Where can you get such a system? 

Here at Healthcare Compliance Solutions Ltd we provide the services described above and noted as being optimal for achieving excellence in care and audit outcomes.   To see a brief video about the Aged Care software update and now in use by over 3,800 users in NZ, click here. 

Request a no obligation consultation here.  

HCSL Aged Care Software user feedback

We asked a random group of clients for their responses in relation to using HCSL Aged Care Cloud based software.

What do you like best about the HCSL software and your current use of it? Below is their responses:

  • I like the layout of the LTCP and being able to load and access documents in the one programme.
  • At the end of the month the stats are all there done without me having to calculate; the system does that itself, love it, I print off the bar graphs for the staff to see each months results with the related information written up to show the story behind the data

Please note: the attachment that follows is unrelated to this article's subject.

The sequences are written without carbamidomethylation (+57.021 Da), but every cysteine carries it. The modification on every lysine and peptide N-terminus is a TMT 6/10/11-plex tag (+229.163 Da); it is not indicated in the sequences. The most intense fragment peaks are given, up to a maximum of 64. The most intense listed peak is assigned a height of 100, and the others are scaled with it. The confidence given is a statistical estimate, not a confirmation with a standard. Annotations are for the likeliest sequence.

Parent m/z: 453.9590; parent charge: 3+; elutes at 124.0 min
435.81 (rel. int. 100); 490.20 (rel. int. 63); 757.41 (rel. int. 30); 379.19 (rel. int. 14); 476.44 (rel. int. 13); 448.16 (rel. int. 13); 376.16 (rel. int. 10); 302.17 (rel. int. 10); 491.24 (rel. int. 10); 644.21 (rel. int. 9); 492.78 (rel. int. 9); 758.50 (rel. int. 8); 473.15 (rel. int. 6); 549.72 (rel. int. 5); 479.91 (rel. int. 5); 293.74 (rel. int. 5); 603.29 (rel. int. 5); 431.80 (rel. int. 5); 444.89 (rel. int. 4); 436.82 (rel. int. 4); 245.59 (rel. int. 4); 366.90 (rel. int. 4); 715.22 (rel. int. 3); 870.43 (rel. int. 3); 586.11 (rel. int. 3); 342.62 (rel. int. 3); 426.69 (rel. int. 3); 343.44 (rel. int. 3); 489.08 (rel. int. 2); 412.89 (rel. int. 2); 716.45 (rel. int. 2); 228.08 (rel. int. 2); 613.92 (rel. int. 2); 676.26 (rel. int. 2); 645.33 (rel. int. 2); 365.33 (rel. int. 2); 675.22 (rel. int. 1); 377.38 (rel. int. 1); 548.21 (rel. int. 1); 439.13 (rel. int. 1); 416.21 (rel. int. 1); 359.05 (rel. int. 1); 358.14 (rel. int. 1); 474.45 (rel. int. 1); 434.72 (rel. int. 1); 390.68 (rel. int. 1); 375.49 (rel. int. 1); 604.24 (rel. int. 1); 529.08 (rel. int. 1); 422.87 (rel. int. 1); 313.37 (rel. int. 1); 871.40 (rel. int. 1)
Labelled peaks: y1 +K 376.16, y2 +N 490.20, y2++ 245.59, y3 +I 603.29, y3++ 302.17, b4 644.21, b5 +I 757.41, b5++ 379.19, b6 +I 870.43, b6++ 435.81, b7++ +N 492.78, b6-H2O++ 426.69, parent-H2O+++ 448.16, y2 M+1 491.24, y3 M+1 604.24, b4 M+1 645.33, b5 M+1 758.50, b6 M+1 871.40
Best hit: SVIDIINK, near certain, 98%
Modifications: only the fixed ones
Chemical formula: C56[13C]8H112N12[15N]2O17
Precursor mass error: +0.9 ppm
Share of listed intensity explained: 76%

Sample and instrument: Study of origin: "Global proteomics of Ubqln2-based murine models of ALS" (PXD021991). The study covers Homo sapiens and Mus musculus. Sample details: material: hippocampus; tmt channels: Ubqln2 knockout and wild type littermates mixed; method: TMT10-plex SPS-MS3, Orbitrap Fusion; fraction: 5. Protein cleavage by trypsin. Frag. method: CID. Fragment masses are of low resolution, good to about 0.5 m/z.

• The advantage of having HCSL software in our facility means enabling quick access to residents records for more coordinated, efficient care and securely share information with residents and other clinicians. Holly Lea is in the process of having most of the documentations online. Moving to electronic significantly improved our archiving processes and the need for physical storage space for paper records is also significantly reduced. Being able to search for a file or document from the computer rather than manually dig through a filing cabinet saves time for all of us.
  • Know it is kiwi made and covers aged care in NZ requirements
  • Analysis of data and logs for complaints and incidents
  • Ease of access and user friendly
  • Log in pages are bright and cheerful.
  • Everything is in one spot and easy to access.
  • Audit system, ease of use, easy access to forms.
  • Its clear and easy to use.
  • The Long Term Care Plan (LTCP) is much more concise, great feedback from the care staff, easy to read and understand.
  • Able to compare to the average when reviewing falls or infection rates.
  • Ability to analyse present the information e.g falls.
  • I like the ease of use – the easy to generate reports – everything being in a logical order that ties in very well with the paper files
  • Used correctly the system does pass audit, meets all the requirements of the MOH Standards.